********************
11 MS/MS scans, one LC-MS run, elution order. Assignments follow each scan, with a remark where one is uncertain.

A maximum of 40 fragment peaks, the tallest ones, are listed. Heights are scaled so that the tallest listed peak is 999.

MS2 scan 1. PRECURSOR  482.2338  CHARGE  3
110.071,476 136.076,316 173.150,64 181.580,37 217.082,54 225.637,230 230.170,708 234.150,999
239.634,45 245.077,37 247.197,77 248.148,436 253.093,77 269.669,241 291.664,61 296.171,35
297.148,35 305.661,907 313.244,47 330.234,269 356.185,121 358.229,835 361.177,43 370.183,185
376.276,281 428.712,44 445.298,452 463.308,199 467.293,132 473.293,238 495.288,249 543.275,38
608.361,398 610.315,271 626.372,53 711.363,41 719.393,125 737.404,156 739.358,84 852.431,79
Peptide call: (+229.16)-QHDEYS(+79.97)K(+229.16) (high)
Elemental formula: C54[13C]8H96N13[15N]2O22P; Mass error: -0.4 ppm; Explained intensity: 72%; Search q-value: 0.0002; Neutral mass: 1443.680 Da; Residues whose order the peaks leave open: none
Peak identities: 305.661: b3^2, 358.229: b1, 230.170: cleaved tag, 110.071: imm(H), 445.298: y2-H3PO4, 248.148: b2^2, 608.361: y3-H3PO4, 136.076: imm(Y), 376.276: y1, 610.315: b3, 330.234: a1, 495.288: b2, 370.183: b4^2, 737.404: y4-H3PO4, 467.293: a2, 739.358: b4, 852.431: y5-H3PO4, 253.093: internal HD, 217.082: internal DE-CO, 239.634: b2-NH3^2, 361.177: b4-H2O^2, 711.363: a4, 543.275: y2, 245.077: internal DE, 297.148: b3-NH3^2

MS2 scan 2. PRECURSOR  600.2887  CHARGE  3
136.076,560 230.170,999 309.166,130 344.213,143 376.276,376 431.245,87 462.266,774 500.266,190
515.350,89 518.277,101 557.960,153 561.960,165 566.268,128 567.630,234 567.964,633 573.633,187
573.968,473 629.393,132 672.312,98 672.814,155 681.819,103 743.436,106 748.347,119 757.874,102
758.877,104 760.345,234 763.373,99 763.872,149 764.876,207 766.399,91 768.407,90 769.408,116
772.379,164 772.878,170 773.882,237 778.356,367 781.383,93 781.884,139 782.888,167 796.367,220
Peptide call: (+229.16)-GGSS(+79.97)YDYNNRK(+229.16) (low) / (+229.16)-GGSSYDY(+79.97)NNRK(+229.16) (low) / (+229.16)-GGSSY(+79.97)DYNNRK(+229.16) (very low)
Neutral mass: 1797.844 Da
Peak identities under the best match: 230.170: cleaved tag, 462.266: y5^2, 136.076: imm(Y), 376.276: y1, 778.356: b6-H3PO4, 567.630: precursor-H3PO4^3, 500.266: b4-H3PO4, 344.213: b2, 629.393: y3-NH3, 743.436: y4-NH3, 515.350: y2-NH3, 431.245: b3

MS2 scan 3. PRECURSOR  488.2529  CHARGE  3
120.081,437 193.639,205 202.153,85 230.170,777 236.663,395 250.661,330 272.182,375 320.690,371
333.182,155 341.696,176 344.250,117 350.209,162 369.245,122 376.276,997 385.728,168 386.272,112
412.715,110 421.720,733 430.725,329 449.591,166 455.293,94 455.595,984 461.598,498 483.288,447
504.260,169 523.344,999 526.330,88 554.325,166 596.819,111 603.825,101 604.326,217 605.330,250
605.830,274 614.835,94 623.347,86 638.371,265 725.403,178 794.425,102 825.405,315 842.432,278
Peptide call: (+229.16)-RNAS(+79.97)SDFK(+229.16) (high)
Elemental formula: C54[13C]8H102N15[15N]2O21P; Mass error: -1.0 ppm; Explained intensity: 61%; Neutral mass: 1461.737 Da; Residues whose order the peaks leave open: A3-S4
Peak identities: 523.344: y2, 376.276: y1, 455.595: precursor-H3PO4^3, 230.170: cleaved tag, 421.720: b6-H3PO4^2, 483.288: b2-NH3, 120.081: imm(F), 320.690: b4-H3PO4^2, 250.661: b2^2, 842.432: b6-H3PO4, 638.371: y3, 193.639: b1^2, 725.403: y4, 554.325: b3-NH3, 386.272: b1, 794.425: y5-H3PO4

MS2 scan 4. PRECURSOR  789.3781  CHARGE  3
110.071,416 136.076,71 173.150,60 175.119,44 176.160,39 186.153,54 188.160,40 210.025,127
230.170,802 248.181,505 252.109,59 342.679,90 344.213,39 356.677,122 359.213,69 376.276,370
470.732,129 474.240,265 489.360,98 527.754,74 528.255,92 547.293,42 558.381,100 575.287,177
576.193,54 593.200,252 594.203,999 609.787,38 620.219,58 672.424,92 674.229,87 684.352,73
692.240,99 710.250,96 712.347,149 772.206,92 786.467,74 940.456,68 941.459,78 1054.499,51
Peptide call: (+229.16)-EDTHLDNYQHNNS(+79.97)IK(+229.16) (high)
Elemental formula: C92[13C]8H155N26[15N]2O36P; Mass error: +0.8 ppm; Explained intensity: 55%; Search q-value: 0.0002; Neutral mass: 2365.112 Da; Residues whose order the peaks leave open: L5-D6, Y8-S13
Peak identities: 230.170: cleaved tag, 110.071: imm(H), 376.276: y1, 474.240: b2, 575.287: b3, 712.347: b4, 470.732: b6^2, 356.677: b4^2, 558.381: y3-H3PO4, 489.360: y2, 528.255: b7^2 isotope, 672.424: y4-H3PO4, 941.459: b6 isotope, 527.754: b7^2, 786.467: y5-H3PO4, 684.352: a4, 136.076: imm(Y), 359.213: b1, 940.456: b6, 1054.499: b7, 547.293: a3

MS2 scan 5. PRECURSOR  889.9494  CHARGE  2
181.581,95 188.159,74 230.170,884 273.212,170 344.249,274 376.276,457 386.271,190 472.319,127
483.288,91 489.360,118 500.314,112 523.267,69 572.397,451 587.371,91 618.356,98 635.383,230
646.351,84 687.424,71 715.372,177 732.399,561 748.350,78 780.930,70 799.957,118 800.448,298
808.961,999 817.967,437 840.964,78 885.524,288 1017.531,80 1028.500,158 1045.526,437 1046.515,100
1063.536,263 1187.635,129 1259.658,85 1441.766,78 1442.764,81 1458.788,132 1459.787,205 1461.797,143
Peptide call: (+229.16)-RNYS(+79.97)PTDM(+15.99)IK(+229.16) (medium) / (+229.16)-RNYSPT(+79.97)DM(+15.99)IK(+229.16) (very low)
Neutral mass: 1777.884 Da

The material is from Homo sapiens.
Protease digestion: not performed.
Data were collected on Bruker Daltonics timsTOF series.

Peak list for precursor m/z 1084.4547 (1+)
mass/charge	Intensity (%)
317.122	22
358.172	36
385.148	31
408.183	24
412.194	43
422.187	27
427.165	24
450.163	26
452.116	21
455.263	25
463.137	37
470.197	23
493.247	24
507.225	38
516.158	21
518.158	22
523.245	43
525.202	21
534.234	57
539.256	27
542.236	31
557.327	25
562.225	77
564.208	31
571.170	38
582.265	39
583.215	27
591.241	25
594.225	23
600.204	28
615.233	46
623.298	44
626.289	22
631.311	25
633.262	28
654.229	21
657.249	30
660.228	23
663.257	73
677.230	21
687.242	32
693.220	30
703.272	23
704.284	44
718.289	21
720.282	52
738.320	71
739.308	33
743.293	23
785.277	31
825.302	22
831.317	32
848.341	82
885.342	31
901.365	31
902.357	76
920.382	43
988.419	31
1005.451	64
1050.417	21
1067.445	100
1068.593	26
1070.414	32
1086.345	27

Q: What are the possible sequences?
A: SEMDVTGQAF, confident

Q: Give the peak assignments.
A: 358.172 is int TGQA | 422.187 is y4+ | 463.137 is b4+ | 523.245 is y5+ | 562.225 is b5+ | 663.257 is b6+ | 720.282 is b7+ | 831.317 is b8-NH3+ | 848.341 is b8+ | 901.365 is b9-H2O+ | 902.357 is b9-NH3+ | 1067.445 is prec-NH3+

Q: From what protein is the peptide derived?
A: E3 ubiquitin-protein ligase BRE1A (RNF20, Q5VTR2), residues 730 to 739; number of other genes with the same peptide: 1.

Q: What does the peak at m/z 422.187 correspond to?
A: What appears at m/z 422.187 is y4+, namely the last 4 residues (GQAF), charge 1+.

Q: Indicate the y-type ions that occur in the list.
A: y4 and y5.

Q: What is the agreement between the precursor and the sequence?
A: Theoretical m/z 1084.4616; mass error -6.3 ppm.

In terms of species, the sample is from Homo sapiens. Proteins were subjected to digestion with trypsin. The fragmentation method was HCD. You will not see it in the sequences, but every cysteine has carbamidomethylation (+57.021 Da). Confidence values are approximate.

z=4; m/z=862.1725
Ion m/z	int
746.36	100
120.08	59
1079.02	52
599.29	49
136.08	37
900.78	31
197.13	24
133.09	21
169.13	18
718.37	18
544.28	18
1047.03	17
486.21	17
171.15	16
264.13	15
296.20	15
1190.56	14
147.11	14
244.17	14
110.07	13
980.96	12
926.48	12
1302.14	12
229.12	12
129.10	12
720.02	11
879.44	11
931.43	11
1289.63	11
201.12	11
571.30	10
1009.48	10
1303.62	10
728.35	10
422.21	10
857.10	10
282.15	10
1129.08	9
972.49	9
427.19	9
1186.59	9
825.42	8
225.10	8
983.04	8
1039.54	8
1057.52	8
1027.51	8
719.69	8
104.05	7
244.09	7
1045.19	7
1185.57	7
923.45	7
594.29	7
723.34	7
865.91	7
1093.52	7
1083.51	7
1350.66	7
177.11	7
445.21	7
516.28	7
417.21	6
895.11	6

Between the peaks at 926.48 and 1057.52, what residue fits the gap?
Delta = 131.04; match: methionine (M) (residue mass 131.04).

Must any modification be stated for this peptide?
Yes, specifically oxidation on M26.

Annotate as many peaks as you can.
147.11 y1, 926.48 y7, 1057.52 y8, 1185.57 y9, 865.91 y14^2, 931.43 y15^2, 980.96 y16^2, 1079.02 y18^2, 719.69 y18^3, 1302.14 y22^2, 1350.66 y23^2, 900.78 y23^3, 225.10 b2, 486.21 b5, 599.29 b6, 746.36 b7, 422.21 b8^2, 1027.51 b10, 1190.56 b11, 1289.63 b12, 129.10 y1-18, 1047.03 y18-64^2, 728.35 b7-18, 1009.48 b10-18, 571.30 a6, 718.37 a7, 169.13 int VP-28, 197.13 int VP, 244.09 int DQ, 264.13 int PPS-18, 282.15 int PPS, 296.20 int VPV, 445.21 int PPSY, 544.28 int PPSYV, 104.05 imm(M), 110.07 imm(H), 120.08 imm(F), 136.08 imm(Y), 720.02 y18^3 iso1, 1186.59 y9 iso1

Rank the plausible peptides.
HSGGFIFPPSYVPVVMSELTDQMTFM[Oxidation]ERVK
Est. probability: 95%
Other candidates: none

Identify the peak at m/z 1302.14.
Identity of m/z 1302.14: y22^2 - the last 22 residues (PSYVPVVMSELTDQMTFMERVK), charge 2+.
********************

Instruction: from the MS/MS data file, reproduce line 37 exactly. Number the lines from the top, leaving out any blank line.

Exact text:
Elemental formula: C92[13C]8H155N26[15N]2O36P; Mass error: +0.8 ppm; Explained intensity: 55%; Search q-value: 0.0002; Neutral mass: 2365.112 Da; Residues whose order the peaks leave open: L5-D6, Y8-S13